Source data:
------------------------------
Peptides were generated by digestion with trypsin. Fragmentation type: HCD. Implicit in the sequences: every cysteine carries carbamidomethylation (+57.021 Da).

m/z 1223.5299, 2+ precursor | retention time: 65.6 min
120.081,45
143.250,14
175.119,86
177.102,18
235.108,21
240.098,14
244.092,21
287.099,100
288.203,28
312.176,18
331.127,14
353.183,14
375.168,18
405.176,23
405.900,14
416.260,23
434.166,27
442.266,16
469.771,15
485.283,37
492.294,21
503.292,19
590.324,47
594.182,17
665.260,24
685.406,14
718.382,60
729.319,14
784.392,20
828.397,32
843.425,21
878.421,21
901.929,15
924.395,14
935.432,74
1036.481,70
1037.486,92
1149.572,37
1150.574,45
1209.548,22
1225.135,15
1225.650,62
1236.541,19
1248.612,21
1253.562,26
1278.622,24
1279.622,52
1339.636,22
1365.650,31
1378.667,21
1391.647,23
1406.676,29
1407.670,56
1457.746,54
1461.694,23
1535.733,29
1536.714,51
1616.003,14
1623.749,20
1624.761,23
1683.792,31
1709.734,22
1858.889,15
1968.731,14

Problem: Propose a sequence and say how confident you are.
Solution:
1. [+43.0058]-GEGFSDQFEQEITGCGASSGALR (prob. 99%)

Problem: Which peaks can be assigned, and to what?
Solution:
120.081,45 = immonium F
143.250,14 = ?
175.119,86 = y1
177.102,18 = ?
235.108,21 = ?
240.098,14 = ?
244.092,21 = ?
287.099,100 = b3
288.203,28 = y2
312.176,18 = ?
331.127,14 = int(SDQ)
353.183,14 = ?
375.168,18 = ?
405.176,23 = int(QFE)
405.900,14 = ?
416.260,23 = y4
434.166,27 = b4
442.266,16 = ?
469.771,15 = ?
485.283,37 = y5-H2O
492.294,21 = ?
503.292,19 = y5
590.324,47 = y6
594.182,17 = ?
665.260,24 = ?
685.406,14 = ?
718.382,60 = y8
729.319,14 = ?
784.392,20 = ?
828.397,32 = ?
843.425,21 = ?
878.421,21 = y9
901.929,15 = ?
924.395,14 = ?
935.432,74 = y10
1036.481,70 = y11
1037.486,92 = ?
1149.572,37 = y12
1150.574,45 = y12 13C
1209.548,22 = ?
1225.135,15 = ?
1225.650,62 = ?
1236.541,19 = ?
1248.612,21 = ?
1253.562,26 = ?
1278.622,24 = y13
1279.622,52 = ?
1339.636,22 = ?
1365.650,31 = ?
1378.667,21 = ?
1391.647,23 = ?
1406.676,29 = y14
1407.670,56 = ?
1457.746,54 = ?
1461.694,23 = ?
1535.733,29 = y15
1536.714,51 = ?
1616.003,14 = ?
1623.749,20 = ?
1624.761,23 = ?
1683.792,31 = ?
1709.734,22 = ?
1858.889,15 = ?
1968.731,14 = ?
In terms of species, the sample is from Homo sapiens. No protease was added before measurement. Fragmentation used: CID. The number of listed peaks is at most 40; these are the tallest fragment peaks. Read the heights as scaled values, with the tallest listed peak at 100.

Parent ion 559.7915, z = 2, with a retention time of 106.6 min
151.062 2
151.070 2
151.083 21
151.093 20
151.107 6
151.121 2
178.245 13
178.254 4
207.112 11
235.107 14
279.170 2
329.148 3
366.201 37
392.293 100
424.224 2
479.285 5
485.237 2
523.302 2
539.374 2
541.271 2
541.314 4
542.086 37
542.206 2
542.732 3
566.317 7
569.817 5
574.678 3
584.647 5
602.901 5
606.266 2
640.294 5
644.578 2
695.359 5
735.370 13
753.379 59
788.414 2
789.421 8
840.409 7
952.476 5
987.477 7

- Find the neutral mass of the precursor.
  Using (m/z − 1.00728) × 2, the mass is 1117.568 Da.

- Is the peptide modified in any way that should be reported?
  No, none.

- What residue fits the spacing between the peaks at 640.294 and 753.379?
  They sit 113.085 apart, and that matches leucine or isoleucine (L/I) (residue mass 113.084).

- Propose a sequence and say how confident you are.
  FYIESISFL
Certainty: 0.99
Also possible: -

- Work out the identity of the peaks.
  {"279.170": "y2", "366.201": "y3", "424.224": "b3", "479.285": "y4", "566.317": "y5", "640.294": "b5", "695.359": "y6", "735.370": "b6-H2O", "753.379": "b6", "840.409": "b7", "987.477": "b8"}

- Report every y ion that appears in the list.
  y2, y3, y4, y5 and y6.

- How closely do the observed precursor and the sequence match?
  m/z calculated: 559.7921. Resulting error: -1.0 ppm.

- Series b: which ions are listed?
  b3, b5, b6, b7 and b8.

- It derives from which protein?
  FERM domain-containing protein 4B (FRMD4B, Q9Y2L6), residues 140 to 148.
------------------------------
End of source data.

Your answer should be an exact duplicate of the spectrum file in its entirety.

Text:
Peptides were generated by digestion with trypsin. Fragmentation type: HCD. Implicit in the sequences: every cysteine carries carbamidomethylation (+57.021 Da).

m/z 1223.5299, 2+ precursor | retention time: 65.6 min
120.081,45
143.250,14
175.119,86
177.102,18
235.108,21
240.098,14
244.092,21
287.099,100
288.203,28
312.176,18
331.127,14
353.183,14
375.168,18
405.176,23
405.900,14
416.260,23
434.166,27
442.266,16
469.771,15
485.283,37
492.294,21
503.292,19
590.324,47
594.182,17
665.260,24
685.406,14
718.382,60
729.319,14
784.392,20
828.397,32
843.425,21
878.421,21
901.929,15
924.395,14
935.432,74
1036.481,70
1037.486,92
1149.572,37
1150.574,45
1209.548,22
1225.135,15
1225.650,62
1236.541,19
1248.612,21
1253.562,26
1278.622,24
1279.622,52
1339.636,22
1365.650,31
1378.667,21
1391.647,23
1406.676,29
1407.670,56
1457.746,54
1461.694,23
1535.733,29
1536.714,51
1616.003,14
1623.749,20
1624.761,23
1683.792,31
1709.734,22
1858.889,15
1968.731,14

Problem: Propose a sequence and say how confident you are.
Solution:
1. [+43.0058]-GEGFSDQFEQEITGCGASSGALR (prob. 99%)

Problem: Which peaks can be assigned, and to what?
Solution:
120.081,45 = immonium F
143.250,14 = ?
175.119,86 = y1
177.102,18 = ?
235.108,21 = ?
240.098,14 = ?
244.092,21 = ?
287.099,100 = b3
288.203,28 = y2
312.176,18 = ?
331.127,14 = int(SDQ)
353.183,14 = ?
375.168,18 = ?
405.176,23 = int(QFE)
405.900,14 = ?
416.260,23 = y4
434.166,27 = b4
442.266,16 = ?
469.771,15 = ?
485.283,37 = y5-H2O
492.294,21 = ?
503.292,19 = y5
590.324,47 = y6
594.182,17 = ?
665.260,24 = ?
685.406,14 = ?
718.382,60 = y8
729.319,14 = ?
784.392,20 = ?
828.397,32 = ?
843.425,21 = ?
878.421,21 = y9
901.929,15 = ?
924.395,14 = ?
935.432,74 = y10
1036.481,70 = y11
1037.486,92 = ?
1149.572,37 = y12
1150.574,45 = y12 13C
1209.548,22 = ?
1225.135,15 = ?
1225.650,62 = ?
1236.541,19 = ?
1248.612,21 = ?
1253.562,26 = ?
1278.622,24 = y13
1279.622,52 = ?
1339.636,22 = ?
1365.650,31 = ?
1378.667,21 = ?
1391.647,23 = ?
1406.676,29 = y14
1407.670,56 = ?
1457.746,54 = ?
1461.694,23 = ?
1535.733,29 = y15
1536.714,51 = ?
1616.003,14 = ?
1623.749,20 = ?
1624.761,23 = ?
1683.792,31 = ?
1709.734,22 = ?
1858.889,15 = ?
1968.731,14 = ?
In terms of species, the sample is from Homo sapiens. No protease was added before measurement. Fragmentation used: CID. The number of listed peaks is at most 40; these are the tallest fragment peaks. Read the heights as scaled values, with the tallest listed peak at 100.

Parent ion 559.7915, z = 2, with a retention time of 106.6 min
151.062 2
151.070 2
151.083 21
151.093 20
151.107 6
151.121 2
178.245 13
178.254 4
207.112 11
235.107 14
279.170 2
329.148 3
366.201 37
392.293 100
424.224 2
479.285 5
485.237 2
523.302 2
539.374 2
541.271 2
541.314 4
542.086 37
542.206 2
542.732 3
566.317 7
569.817 5
574.678 3
584.647 5
602.901 5
606.266 2
640.294 5
644.578 2
695.359 5
735.370 13
753.379 59
788.414 2
789.421 8
840.409 7
952.476 5
987.477 7

- Find the neutral mass of the precursor.
  Using (m/z − 1.00728) × 2, the mass is 1117.568 Da.

- Is the peptide modified in any way that should be reported?
  No, none.

- What residue fits the spacing between the peaks at 640.294 and 753.379?
  They sit 113.085 apart, and that matches leucine or isoleucine (L/I) (residue mass 113.084).

- Propose a sequence and say how confident you are.
  FYIESISFL
Certainty: 0.99
Also possible: -

- Work out the identity of the peaks.
  {"279.170": "y2", "366.201": "y3", "424.224": "b3", "479.285": "y4", "566.317": "y5", "640.294": "b5", "695.359": "y6", "735.370": "b6-H2O", "753.379": "b6", "840.409": "b7", "987.477": "b8"}

- Report every y ion that appears in the list.
  y2, y3, y4, y5 and y6.

- How closely do the observed precursor and the sequence match?
  m/z calculated: 559.7921. Resulting error: -1.0 ppm.

- Series b: which ions are listed?
  b3, b5, b6, b7 and b8.

- It derives from which protein?
  FERM domain-containing protein 4B (FRMD4B, Q9Y2L6), residues 140 to 148.